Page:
What to do: Give your baby your focus at mealtimes by eating together! That way, you can watch for early cues your baby is getting ready to hurl cut-up meatballs or that they’re showing signs they’ve finished eating. (Here are some tips for getting your bub involved in family meals.)

They’re tired or bored.

A missed nap can zap your little one’s energy and make feeding time a little more of a challenge. Overtiredness can trigger tears or playfulness, resulting in catapulting corn from highchair to floor. Throwing food also happens when kids are bored, so it may be time to add variety or advance the textures of meals. Depending on your tot, they may be ready for thicker, lumpier, or finger foods around 7 to 10 months of age.

What to do: Keep mealtime short! It could take just 10 to 15 minutes for a little one to eat what they need, however, every baby is different. Trust that your baby does a good job of following their internal hunger and fullness cues. Food throwing is a telltale sign they’ve eaten what they needed, so trust that your baby can follow their inner hunger and fullness cues. It can help to let them get down from their highchair when they’re done.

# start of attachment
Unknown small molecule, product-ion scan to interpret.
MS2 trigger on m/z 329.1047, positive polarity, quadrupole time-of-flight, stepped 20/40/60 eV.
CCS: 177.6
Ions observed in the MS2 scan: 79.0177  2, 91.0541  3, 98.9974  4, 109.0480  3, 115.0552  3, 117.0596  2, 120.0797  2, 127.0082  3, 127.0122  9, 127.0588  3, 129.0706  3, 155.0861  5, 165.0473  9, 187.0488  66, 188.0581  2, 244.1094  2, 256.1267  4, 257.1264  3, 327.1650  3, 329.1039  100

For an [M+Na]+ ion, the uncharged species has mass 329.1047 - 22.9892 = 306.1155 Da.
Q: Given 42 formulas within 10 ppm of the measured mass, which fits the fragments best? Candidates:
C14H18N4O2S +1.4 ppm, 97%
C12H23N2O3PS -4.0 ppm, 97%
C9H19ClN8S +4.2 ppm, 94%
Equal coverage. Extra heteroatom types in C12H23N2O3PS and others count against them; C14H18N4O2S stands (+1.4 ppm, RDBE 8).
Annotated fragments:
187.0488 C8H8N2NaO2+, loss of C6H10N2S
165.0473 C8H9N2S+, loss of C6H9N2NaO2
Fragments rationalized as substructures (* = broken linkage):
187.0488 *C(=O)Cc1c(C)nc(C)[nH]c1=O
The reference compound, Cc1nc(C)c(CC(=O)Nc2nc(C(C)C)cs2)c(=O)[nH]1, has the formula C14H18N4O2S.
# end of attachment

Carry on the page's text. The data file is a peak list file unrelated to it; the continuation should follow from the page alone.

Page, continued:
They’re pet-pleasers.

If you have furry friends in the home, your baby probably loves watching them gobble up the diced potatoes they’ve thrown down. 

What to do: Create a pet-free eating environment (just for mealtimes!). It could help to place your pets in a safe spot away from the kitchen for mealtimes and invite them back in to help with clean-up!

There’s too much food or food they don’t want.

Your baby could be tossing food around because there’s just too much on their plate. Though they’re small, infants can get overwhelmed by the sight of too much food, so sticking to small portions can help increase the chances that they will eat versus throw. 

What to do:

  • Give age-appropriate foods and portions. Offer a tablespoon of each food on your baby’s tray or plate to start and feed them responsively. Responsive feeding means tuning into your child’s hunger and fullness cues. Pushing food away (or throwing it) could be your baby’s way of telling you they’re full!